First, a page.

If you are not using your flute, put it in its case, and/or lay
it carefully on a table top or dresser for your 10 minute
practice breaks.

- Avoid laying the flute on its keys.
Water inside the flute can collect on the pads if the flute is
upside-down, and additionally, keys and rods can bend if the
flute's weight is on them.
Always lay your flute down (in your lap or on a table) with the keys UP!!!!

- Avoid transferring sugar from your birthday cake to your
flute's pads:
If you're going to play Happy Birthday to yourself, brush your
teeth and wash your hands first!!! :>)
Hope all these ideas are of help to newbies coming back to the
flute, or young beginners who never knew about them.

Happy tootling,
Jen Cluff :>)


Checking your Flute's Physical Condition

by Nancy Shinn


As a flute repairperson, I find that many flutists play flutes which, with a little work, would play much better.  Here are a few things you can do to check your flute's physical condition.

The headcork in your headjoint should make an airtight seal.  To test it, cover the end of the headjoint opposite the cork (the end that goes into the body-it's called the "tenon").  Now, put your mouth completely over the embouchure hole and suck the air out of the headjoint until your mouth is kind of "stuck" on the embouchure hole by suction.  Count to ten slowly.  Your mouth should continue to be held onto the embouchure hole by suction, and when you pull away, make a little Pop!  If, during the count to ten, your mouth comes un-sealed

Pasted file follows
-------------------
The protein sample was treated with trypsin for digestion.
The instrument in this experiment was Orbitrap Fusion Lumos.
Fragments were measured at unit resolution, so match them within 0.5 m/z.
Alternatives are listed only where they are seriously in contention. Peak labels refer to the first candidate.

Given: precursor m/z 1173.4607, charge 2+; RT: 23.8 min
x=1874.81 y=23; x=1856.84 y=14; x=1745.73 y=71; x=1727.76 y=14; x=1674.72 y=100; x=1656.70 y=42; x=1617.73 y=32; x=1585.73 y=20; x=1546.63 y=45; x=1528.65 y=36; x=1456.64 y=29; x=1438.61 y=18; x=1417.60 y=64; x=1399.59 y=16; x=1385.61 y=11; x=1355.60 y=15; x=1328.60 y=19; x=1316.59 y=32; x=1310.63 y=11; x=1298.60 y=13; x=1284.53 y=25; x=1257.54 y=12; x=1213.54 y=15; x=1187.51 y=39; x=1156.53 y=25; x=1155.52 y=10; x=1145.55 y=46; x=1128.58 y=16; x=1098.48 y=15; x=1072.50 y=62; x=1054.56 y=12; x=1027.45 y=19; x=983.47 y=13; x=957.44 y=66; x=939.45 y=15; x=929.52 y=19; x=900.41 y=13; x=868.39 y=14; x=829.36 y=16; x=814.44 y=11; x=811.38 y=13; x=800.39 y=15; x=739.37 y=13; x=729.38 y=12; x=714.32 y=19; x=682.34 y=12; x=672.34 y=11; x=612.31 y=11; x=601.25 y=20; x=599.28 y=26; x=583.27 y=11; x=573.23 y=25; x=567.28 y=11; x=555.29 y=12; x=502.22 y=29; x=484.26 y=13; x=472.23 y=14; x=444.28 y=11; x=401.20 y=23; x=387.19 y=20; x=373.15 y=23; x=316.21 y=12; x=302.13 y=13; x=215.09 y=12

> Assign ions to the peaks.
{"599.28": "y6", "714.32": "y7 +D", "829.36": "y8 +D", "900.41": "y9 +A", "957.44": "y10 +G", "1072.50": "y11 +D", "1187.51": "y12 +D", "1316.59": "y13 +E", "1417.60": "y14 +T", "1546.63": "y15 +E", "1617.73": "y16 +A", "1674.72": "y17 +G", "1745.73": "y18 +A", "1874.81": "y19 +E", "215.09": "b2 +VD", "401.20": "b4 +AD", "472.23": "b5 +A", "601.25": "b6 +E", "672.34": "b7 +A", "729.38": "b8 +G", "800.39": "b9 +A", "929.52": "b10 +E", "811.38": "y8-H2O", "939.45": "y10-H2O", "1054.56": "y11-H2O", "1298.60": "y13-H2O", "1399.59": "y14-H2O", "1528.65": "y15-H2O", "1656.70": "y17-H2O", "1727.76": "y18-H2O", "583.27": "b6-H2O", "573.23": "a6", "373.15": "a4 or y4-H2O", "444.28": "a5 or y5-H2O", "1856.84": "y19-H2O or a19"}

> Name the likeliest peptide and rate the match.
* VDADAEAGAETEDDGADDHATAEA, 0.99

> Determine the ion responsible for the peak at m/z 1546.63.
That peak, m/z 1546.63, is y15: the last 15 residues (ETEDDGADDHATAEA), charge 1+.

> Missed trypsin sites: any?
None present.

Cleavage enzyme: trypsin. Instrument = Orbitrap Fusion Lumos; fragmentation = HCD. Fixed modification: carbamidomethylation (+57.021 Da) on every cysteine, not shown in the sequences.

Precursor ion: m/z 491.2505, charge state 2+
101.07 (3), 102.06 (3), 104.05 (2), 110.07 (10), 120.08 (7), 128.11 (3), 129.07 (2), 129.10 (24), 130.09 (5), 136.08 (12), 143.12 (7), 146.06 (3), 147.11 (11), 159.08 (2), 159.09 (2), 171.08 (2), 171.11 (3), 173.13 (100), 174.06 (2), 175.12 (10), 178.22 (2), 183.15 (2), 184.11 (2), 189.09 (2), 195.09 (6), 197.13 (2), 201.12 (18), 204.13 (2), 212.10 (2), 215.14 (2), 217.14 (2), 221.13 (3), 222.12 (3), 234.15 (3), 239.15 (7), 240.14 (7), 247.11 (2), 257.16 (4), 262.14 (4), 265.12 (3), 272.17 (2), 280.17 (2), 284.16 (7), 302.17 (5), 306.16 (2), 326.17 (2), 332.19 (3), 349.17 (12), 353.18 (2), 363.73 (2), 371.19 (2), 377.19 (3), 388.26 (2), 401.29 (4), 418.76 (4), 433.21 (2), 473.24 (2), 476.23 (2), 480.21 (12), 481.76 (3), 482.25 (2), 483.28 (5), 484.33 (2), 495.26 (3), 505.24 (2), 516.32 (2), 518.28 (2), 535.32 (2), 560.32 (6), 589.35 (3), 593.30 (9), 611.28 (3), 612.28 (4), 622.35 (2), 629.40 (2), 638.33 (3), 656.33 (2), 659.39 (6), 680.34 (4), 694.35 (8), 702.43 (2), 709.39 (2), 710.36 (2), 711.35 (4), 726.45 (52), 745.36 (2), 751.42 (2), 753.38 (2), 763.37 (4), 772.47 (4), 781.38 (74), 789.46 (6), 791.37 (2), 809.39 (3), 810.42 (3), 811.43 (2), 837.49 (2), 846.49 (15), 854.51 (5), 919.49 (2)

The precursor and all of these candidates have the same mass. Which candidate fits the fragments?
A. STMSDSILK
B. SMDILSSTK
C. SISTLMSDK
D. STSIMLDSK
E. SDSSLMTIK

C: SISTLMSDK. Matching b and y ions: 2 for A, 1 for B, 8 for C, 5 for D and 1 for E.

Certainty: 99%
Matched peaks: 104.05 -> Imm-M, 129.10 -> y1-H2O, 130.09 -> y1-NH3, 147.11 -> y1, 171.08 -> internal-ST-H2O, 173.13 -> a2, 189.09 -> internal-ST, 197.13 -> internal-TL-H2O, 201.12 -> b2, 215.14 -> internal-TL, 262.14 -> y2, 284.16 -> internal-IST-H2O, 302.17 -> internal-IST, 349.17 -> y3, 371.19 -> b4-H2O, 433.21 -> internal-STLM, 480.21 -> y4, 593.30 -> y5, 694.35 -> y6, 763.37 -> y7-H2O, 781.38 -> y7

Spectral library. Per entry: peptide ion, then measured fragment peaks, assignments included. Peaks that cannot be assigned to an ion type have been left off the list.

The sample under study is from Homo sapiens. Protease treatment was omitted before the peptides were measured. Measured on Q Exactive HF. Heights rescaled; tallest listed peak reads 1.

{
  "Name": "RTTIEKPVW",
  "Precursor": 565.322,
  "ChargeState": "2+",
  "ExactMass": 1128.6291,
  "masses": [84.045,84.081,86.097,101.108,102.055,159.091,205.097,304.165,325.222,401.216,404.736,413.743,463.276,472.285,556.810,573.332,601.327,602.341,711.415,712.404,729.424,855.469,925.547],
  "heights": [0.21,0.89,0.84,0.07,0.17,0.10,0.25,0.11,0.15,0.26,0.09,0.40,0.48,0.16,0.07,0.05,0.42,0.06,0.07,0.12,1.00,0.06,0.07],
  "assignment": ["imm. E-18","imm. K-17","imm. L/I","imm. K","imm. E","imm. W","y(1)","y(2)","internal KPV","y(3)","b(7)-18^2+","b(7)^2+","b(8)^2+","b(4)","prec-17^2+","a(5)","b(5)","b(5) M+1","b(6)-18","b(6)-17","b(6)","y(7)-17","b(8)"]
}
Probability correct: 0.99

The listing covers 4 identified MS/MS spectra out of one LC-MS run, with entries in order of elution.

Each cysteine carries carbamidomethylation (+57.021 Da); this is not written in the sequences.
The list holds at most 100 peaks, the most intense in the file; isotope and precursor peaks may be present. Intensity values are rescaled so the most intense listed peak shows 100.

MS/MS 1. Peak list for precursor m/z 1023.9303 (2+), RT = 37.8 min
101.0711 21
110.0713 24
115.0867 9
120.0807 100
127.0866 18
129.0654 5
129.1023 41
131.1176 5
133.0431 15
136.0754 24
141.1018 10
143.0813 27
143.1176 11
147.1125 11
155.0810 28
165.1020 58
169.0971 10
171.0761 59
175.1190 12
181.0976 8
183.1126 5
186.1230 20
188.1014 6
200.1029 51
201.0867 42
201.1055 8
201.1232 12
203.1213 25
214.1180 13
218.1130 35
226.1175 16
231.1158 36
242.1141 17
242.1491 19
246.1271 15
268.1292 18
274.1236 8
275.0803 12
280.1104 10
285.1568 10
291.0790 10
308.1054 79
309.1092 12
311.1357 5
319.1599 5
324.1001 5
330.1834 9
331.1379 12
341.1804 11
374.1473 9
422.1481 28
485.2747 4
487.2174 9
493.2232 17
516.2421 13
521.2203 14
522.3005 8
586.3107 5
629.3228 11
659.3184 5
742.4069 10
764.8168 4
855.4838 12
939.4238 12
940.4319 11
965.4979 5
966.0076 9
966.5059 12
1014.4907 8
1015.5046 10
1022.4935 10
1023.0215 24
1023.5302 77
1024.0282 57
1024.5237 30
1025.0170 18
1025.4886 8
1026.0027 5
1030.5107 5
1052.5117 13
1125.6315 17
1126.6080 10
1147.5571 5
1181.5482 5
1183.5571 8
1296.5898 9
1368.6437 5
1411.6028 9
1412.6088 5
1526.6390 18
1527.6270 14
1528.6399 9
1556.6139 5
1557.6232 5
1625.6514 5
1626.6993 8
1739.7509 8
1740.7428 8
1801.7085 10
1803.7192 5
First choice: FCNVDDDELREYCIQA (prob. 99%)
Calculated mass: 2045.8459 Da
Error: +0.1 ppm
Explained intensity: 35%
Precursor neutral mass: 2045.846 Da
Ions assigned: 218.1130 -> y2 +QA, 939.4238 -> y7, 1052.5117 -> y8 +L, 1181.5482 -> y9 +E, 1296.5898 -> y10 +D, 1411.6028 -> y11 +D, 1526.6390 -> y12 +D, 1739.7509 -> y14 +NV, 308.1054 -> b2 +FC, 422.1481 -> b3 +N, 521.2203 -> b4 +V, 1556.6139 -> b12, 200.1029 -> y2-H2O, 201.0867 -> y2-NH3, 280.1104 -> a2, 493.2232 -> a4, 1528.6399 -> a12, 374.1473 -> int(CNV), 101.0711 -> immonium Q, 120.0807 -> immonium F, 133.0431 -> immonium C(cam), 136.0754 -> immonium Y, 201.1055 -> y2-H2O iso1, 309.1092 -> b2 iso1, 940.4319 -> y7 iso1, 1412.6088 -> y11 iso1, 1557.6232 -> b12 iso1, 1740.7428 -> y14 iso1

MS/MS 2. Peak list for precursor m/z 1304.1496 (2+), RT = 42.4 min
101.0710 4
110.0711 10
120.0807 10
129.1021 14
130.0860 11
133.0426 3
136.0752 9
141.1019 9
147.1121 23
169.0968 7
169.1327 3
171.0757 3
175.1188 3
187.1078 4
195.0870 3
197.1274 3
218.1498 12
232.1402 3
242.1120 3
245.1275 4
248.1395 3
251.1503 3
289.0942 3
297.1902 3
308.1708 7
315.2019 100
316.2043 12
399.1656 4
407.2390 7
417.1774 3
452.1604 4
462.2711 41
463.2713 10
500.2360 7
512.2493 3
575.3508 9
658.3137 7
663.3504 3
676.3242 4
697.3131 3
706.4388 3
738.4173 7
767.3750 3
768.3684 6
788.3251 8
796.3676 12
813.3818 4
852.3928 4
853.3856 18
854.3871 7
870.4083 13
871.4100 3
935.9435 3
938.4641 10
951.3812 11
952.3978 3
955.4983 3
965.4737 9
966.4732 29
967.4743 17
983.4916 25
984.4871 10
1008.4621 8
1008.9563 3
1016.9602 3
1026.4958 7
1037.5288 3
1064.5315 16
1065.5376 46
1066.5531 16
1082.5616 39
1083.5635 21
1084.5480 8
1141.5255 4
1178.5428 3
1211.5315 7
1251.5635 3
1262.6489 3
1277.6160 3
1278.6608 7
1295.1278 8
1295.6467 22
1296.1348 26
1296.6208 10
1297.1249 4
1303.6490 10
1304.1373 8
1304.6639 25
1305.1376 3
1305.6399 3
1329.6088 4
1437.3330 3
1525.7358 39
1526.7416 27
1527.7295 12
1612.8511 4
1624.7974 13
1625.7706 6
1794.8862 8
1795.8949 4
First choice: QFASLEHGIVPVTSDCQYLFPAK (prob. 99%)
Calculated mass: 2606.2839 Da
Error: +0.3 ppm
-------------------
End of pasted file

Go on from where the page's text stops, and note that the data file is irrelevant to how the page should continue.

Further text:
from the embouchure hole, it means the headjoint cork is leaking and needs to be replaced.  A professional flute technician is the person to do this.

Next, check the pads on the body.  Don't try to take your flute apart!
Just turn your flute over and visually check the pads.  They may be dirty because they have picked up tarnish from the silver on the flute-this doesn't matter too much.  Look for  fraying, holes, and tears in the skin of the pads.  I have seen pads that were chewed up by little mites! 

Use a magnifying glass.  Any tears or fraying will
cause the flute to leak, and the pad will need to be replaced by a professional flute technician. (Let's say "PFT" from now on.)  You can only check the front of your pads with this visual inspection, but the PFT will disassemble your flute and check the backs, too.

Next, play down the scale from third space C down the octave to low C.
Press the keys lightly, just enough to overcome the springs and seat the pads on the tone holes.  Blow hard, but use a light touch.  Your flute should play with a steady, clear sound all the way down to low C.  If the sound starts to get fuzzy, or wobbles, or gets worse as you go down, you flute probably has leaks and you should have it repaired by a PFT.  Once your flute is put in peak condition, it will  play much better.  It's easy to get in the habit of pressing keys harder to
force pads to close and seat properly, but it will slow down your technique, tire your hands, and generally discourage you from playing.

If you have some cigarette paper (which of course you shouldn't,  because you shouldn't be smoking!!) you can test for leaks, although this is more difficult to do.  Cut a section of cigarette paper (not the part with the glue on it)-about two inches long, but only 1/8 inch wide.  Insert about 1/2 inch of the paper (let's call it a "feeler gauge") into the space between the pad and the tone hole.  Pressing the key LIGHTLY, and pulling the paper out, you should be able to feel
that the pad is touching the tone hole by the friction on the paper.
If there is no friction on the feeler gauge, then the pad is not
seating properly and should be "shimmed" by a PFT.